These visual connections contributed to an image network that Douglas was fashioning across his creative output. The image paired with “Listen, Lord,” the opening poem of God’s Trombones, recalled an advertisement that Douglas had produced for one of Carl Van Vechten’s novels in 1926. This solitary figure—with an upturned head, open mouth, and deep eye slit—recurs in Rise, Shine for Thy Light Has Come (c. 1927), the cover design of Arthur Huff Fauset’s For Freedom (1927), and in an illustration for “Congo,” a short story in Paul Morand’s Black Magic (1929). In 1930 Douglas repurposed his image for Johnson’s “Judgment Day” in his slipcase design for the author’s poetry volume titled Saint Peter Relates an Incident of the Resurrection Day. Finally, from the mid- to late 1930s, Douglas released the images in God’s Trombones from their linguistic framework and transformed them into large-scale oil paintings. In consequence, God’s Trombones needs to be understood as both a book and a space through which images pass and metamorphose. Eschewing the idea of “illustration,” Douglas encouraged audiences to make connections throughout an image network that he was developing across media, time, and interpretive frameworks.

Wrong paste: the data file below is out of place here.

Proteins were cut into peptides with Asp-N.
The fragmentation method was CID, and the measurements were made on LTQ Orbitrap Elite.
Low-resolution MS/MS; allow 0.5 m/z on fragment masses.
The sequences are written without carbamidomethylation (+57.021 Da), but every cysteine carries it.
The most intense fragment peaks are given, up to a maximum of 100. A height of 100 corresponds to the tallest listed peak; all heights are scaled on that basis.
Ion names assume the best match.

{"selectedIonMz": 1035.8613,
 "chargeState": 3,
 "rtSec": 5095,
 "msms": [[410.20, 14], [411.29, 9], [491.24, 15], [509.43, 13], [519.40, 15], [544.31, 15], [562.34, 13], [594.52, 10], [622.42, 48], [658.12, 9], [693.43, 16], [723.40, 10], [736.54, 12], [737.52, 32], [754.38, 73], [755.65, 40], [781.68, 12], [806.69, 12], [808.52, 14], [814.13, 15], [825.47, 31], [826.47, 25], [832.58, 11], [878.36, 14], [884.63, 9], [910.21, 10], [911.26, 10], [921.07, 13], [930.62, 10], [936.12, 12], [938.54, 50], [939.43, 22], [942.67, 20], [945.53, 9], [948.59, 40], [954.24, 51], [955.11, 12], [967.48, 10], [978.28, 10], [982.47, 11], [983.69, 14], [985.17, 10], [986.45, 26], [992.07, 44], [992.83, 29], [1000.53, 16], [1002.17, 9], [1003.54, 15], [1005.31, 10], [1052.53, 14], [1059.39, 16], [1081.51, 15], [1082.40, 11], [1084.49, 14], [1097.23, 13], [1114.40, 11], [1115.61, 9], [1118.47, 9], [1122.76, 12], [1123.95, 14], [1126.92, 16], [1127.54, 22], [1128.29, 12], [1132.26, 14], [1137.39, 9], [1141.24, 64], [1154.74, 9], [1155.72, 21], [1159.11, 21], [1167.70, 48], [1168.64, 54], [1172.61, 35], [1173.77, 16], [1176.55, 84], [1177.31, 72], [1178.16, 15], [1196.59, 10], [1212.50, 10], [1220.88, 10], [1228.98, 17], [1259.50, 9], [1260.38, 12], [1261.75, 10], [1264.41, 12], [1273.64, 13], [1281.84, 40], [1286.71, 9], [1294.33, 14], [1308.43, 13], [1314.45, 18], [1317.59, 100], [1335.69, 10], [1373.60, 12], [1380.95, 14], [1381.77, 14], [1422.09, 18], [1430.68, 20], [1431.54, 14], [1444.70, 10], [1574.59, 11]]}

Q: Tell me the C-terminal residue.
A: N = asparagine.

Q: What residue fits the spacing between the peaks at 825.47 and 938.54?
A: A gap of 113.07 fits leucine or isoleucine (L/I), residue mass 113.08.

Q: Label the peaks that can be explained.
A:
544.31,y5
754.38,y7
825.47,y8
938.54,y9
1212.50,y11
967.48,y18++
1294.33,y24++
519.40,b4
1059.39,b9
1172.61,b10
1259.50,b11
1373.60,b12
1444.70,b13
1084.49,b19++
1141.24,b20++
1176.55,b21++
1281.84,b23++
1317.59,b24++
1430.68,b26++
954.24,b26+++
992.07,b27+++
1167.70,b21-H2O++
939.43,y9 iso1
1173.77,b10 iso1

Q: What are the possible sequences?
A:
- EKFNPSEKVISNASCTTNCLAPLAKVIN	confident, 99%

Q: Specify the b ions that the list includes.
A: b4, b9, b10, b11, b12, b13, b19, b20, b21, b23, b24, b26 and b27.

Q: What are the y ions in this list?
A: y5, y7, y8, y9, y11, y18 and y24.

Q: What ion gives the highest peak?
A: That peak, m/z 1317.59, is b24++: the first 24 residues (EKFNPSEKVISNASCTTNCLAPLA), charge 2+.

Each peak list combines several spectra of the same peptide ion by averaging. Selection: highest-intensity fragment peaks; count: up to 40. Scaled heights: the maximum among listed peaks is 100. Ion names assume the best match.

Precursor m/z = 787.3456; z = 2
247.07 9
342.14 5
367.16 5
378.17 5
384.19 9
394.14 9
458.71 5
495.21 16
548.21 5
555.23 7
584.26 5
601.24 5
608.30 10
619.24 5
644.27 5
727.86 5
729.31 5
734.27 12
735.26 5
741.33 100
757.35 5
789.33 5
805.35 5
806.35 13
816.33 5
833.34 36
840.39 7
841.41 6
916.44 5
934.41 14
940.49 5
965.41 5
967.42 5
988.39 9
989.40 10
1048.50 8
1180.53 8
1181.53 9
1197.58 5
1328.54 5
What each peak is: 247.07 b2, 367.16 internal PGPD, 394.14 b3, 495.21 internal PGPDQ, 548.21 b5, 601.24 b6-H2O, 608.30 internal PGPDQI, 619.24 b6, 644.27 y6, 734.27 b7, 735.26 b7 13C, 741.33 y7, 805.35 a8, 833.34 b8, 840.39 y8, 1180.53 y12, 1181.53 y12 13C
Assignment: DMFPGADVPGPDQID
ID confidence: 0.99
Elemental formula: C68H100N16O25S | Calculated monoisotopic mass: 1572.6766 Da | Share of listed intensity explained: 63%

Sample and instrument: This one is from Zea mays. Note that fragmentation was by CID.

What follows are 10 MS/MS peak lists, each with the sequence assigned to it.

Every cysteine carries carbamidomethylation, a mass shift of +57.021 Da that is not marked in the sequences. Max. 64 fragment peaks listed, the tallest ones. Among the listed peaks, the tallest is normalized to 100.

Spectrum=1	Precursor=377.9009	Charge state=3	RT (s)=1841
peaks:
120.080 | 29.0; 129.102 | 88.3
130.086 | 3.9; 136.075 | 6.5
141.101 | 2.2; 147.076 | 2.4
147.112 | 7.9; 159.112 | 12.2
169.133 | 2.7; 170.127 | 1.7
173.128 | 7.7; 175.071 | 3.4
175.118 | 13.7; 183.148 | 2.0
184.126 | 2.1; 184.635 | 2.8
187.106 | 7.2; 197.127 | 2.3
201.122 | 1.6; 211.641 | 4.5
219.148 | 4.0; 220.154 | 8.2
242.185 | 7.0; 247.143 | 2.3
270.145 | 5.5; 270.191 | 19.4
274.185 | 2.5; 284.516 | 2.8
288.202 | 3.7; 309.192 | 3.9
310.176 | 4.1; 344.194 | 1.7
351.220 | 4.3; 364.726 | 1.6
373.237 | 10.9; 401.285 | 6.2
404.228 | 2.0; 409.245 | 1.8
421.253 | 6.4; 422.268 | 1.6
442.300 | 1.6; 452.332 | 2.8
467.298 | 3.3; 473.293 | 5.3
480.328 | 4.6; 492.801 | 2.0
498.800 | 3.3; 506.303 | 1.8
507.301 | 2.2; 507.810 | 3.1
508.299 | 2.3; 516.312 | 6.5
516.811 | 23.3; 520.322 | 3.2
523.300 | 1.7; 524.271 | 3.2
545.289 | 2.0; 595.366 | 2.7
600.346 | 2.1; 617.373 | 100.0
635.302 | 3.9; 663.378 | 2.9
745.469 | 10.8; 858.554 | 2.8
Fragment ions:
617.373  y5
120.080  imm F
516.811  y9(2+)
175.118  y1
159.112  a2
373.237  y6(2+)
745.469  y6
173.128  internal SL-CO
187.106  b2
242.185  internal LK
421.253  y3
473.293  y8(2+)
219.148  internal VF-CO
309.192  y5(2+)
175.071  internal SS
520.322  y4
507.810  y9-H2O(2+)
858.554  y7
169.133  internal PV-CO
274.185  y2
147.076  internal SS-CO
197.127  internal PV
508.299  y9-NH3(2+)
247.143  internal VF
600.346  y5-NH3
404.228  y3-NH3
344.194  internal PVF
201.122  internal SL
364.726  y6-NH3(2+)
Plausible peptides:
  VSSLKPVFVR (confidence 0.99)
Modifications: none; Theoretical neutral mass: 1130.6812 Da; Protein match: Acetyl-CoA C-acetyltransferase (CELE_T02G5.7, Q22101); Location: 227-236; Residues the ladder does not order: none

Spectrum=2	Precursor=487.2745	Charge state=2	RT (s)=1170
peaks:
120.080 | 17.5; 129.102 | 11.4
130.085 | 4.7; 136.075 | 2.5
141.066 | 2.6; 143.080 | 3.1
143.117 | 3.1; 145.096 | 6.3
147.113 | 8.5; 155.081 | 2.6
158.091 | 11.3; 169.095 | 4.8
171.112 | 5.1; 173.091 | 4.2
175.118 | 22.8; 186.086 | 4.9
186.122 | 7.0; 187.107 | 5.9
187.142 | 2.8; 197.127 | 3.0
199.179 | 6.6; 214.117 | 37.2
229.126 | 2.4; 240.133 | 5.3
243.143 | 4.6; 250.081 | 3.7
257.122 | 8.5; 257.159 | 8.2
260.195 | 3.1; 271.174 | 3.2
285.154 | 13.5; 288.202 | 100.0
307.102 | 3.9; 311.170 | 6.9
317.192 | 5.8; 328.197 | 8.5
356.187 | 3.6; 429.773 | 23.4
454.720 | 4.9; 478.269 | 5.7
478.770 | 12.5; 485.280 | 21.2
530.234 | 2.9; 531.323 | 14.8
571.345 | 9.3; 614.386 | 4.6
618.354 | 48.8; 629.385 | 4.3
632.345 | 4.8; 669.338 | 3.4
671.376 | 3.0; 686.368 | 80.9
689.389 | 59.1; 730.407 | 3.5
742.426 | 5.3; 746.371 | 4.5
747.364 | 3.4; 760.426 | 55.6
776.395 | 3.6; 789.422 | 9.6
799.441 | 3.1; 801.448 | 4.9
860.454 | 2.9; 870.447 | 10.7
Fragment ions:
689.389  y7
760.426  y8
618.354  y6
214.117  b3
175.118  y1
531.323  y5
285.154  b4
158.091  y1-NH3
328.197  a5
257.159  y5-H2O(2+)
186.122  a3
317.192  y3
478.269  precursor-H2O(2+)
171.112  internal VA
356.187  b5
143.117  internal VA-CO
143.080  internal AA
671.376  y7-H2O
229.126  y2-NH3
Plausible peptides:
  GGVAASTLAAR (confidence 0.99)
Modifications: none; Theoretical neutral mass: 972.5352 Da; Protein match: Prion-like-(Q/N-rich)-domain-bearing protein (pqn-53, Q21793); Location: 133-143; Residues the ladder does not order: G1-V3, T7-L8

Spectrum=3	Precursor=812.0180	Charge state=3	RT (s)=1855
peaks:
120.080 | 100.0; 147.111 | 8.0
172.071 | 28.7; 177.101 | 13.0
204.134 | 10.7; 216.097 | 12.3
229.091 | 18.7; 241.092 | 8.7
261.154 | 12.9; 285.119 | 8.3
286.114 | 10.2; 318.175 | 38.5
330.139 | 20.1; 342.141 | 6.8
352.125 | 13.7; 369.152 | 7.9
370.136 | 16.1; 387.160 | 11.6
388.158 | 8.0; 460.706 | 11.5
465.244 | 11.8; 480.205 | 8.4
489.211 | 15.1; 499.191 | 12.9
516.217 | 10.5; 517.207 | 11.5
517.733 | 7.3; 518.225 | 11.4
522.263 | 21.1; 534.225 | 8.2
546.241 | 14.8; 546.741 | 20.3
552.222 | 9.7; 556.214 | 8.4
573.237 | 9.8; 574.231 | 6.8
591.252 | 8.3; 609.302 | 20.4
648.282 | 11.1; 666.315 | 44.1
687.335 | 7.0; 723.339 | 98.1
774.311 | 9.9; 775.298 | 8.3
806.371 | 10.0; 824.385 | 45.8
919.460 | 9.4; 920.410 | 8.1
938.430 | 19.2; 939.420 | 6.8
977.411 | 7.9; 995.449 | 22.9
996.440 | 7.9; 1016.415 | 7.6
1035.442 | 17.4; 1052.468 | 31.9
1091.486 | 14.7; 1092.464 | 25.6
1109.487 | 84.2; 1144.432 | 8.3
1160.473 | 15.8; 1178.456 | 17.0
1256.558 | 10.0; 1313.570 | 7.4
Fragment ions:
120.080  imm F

Douglas’s approach to creativity meant that he could extend the life of his book imagery and communicate to new audiences. This helps to explain the simultaneous presence of contrasting styles later in his career. When Douglas was reprising the distinctive idiom of his imagery from God’s Trombones in paintings of the 1930s, he was also producing realist works that depicted aspects of contemporary African American life. Rather than viewing these styles as antithetical, it is possible to understand them as part of a dialogue that Douglas maintained between works and as a strategy for keeping alive the graphic arts of the Harlem Renaissance.

    Examining Douglas’s distinctive contribution to the history of artists’ books in the United States generates a better understanding of his creative trajectory and encourages a more expansive conception of the book itself. Crucially, Douglas’s art did not culminate in fixed signification between word and image within the space of the page. Rather, by creating allusions to other images that extended across a graphic network, Douglas reshaped print traditions and opened the horizons of the book to include multiple readings, performances, and expressive possibilities.

    Loughborough University
    Paul Mellon Visiting Senior Fellow, winter 2021

    Kathryn Jane Brown will return to her position as associate professor of art history and visual culture at Loughborough University in the United Kingdom.